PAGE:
To answer your design question, some things are certainly different. OmniMark does not (yet) provide polymorphic sources and sinks: all streams are character streams. The main reason I chose Haskell is its type system. One thing that Haskell will make possible are streams of streams, but I don't know if I'll actually need them yet.

### foreach ... then ... else

Why would you expect else as-is?

The rest of the paper lead me to believe that a foreach expression has the form foreach splitter then filter else filter, but in the code I was questioning, there is no else clause:

foreach descendant-element-named "file-path"
then as-is join ((select xml-element-content)
>> (select last (!substring "/"))
>> (prepend "")
>> (append ""))

### It's optional

The clauses then and else of if and foreach combinators are optional. If a clause is not specified, the default argument value is as-is. After looking through the paper, I see there's no way to deduce that. Syntactic and semantic details like these were left unexplained for reasons of brevity, but I didn't realize that the examples were relying on some of those details. Sorry.

### splitters vs predicates

I don't understand why you define many splitters rather than defining one splitter that takes a boolean stream and a value stream and splits the values based on the booleans. This is how most other series processing systems work (e.g. Lisp Series macros, Haskell (the span function)). This seems to me to be more flexible since boolean streams can be used to split one stream based on another, etc.

[edit: hmm, actually Haskell's span is a counter example since it takes a predicate, not a stream of booleans, and it doesn't really split a list item by item -- is there a Haskell function that does that?]

### Shifting the responsibility

I don't understand why you define many splitters rather than defining one splitter that takes a boolean stream and a value stream and splits the values based on the booleans.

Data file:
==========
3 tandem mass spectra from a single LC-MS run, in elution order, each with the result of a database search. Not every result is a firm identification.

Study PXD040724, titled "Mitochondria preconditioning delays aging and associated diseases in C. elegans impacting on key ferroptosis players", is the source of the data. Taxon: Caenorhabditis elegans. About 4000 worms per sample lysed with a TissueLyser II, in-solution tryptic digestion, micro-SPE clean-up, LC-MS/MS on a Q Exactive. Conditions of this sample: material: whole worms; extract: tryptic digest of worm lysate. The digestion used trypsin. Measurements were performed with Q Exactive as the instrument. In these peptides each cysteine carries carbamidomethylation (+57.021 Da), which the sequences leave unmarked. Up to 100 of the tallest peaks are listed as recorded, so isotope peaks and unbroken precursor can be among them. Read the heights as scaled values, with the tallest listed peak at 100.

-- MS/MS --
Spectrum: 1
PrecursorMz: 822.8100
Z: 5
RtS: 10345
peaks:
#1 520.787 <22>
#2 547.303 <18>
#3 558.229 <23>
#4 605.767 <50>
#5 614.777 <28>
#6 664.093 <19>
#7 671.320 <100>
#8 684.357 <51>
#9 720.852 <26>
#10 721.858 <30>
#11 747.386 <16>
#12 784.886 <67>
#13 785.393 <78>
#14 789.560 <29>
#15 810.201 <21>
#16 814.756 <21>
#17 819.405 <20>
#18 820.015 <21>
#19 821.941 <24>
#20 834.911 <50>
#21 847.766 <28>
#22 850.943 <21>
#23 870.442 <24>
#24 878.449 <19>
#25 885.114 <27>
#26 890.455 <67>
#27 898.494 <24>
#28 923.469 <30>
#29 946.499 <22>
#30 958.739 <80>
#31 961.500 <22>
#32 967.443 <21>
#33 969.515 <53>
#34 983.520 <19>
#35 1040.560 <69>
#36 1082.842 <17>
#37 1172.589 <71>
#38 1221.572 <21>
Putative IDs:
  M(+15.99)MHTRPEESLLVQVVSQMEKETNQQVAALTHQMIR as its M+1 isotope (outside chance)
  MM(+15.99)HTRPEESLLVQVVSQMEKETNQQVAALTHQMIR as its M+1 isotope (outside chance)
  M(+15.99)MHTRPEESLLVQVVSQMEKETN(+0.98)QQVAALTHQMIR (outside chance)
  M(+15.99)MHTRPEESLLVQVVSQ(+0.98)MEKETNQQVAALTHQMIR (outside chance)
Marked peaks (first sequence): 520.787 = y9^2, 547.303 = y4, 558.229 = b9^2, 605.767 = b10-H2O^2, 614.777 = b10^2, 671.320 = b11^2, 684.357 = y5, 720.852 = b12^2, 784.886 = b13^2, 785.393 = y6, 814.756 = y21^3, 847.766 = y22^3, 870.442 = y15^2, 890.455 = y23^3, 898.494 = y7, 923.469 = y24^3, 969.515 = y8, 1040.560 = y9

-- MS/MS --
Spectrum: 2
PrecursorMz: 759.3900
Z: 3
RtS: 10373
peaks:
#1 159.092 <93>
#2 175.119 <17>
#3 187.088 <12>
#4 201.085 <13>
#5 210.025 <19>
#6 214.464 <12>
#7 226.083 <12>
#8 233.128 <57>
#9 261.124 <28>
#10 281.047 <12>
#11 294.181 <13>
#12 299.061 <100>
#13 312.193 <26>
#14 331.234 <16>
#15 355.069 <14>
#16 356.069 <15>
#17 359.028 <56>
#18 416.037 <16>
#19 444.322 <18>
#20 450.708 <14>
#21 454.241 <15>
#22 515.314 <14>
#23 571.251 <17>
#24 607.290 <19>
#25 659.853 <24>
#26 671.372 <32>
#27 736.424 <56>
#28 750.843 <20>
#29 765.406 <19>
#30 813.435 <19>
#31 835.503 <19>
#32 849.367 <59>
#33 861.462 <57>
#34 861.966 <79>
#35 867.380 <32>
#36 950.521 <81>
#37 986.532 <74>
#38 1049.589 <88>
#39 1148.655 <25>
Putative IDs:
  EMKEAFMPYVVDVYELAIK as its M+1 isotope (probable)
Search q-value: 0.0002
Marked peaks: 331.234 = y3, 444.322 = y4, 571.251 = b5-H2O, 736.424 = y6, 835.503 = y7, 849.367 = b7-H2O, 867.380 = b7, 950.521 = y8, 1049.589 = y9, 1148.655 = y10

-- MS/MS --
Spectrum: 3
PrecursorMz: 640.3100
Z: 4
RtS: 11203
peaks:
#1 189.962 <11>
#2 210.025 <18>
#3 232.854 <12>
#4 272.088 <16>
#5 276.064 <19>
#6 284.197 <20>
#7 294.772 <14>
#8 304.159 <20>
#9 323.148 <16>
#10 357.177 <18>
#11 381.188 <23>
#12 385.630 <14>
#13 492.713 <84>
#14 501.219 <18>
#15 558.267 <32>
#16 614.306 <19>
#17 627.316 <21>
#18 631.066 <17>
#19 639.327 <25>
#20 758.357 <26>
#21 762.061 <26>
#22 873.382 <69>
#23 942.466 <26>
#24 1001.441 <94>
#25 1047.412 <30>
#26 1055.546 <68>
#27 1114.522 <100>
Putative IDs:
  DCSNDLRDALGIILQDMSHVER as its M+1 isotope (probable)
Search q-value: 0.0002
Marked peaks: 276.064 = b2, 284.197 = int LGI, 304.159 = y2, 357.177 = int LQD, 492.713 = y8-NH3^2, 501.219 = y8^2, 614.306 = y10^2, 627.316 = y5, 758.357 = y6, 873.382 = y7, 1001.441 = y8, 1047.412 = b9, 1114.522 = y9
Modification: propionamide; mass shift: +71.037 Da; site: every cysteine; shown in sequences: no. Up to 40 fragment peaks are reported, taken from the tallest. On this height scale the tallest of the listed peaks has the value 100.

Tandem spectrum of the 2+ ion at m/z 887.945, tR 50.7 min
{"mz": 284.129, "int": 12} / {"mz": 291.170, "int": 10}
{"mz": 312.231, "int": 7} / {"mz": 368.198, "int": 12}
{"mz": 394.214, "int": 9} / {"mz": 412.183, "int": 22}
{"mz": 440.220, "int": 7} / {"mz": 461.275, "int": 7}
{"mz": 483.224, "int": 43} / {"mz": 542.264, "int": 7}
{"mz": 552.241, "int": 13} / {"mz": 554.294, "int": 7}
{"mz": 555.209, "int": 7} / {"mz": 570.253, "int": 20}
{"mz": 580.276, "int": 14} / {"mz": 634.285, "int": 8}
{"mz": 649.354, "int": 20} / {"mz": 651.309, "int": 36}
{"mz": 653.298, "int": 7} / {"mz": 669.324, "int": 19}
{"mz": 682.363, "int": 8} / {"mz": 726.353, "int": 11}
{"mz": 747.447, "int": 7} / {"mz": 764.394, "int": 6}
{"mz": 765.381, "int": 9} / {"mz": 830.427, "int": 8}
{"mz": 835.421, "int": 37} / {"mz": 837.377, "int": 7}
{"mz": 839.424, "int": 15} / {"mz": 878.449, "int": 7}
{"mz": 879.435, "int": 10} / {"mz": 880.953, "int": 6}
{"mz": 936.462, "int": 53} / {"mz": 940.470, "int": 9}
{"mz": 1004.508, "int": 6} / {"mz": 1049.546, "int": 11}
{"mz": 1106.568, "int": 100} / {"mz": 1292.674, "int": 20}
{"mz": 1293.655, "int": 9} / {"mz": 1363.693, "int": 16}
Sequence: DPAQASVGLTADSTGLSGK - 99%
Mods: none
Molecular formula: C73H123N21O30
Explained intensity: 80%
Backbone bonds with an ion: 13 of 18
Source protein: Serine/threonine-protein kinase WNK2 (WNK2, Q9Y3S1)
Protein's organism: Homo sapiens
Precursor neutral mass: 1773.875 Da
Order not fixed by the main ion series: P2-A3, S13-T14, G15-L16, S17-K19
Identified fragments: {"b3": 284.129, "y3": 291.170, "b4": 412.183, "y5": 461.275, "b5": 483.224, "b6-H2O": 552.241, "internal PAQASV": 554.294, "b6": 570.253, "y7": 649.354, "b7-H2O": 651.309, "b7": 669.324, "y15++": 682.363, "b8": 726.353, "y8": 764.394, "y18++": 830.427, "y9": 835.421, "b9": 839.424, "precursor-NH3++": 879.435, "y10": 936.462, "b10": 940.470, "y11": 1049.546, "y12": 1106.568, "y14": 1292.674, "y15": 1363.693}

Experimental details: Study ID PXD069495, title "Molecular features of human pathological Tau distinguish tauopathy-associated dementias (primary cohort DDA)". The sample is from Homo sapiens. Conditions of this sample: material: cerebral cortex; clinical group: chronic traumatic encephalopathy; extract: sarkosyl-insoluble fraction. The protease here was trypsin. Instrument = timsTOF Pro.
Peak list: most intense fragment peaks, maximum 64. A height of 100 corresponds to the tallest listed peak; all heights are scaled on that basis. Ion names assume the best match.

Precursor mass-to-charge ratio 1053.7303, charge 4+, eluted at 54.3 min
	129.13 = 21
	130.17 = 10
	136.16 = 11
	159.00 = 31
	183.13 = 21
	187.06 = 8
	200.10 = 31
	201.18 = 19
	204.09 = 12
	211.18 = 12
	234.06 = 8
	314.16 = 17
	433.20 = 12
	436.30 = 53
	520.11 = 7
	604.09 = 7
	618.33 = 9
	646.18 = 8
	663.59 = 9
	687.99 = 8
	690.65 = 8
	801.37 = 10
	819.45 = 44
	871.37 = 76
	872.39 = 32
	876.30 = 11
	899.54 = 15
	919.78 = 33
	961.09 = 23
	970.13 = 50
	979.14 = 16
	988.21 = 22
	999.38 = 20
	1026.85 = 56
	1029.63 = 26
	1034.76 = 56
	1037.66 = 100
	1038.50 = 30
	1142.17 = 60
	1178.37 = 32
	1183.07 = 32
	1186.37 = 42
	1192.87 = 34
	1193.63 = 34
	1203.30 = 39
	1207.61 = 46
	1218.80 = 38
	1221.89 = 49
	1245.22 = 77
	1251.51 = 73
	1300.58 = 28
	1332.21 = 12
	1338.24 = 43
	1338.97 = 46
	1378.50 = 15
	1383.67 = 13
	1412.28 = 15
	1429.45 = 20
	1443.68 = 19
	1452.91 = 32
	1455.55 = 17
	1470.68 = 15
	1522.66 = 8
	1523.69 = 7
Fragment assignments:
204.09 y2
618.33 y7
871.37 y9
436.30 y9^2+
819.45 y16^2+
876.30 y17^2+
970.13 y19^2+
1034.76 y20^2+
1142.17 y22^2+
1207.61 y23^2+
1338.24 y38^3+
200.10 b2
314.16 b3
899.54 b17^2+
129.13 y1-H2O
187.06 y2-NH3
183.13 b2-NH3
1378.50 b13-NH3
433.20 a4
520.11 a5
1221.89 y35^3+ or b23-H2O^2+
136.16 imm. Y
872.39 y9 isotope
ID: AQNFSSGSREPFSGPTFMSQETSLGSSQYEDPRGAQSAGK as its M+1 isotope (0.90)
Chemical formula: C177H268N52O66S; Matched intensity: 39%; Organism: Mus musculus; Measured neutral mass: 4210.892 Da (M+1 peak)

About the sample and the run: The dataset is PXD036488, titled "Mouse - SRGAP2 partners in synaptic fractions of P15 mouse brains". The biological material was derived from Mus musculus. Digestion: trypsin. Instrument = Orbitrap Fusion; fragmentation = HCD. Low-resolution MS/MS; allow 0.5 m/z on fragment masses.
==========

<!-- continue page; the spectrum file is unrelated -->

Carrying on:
But who provides the boolean stream? You would replace N different splitters by one splitter and N functions from value stream to boolean stream. These functions may seem easy to define, but they're not. Check out Continuations and Transducer Composition to see what they'd look like in Lisp.

### boolean streams

You would replace N different splitters by one splitter and N functions from value stream to boolean stream. These functions may seem easy to define, but they're not.

I don't see why they are not easy to define. You only need to provide one function that lifts any predicate to a stream processor that takes a stream and returns a boolean stream. This is trivial. It is a mapping.

boolStream :: (a -> Bool) -> [a] -> [Bool]
boolStream p xs = map p xs


### Not quite

Have you looked at the link I posted in my previous reply?

Never mind. I'll explain it here.

The first problem is that a map works only for stateless stream transformers, i.e., those that always map the same item to the same boolean. Most interesting transformers will map an item to a boolean depending on the items preceding it. You can model these using a left fold:

   boolStream :: (acc -> a -> (acc, Bool)) -> acc -> [a] -> [Bool]
boolStream p acc xs = snd (mapAccumL p acc xs)


Assuming this definition, this is what the second-simplest splitter combinator, >&, might look like:

   type Splitter a acc = (acc -> a -> (acc, Bool), acc)

(>&) :: Splitter a acc -> Splitter a acc -> Splitter a acc
(p1, acc1) >& (p2, acc2) = (p3, (acc1, acc2))
where p3 (acc1, acc2) a = ((acc1', acc2'), b2)
where (acc1', b1) = p1 acc1 a
(acc2', b2) = if b1 then p2 acc2 a else (acc2, False)


I haven't tested this code, but I don't think it can get any simpler and I wouldn't call it simple as it stands. And I'm not sure that the non-CPS model can cover all possible cases.

### stateful stream mappers

Have you looked at the link I posted in my previous reply?

Yes but I didn't see what you are getting at.
I build stream processors in C for doing real time audio and music composition using something like Protothreads scheduled via trampolines. It is trivial to make stateful stream mappers this way. I compose the streams in a purely functional manner in a Smalltalk like language to run remotely on an audio synthesis server.

I'll just say that I prefer separating predicates from stream splitters, I've done it that way, and leave it at that.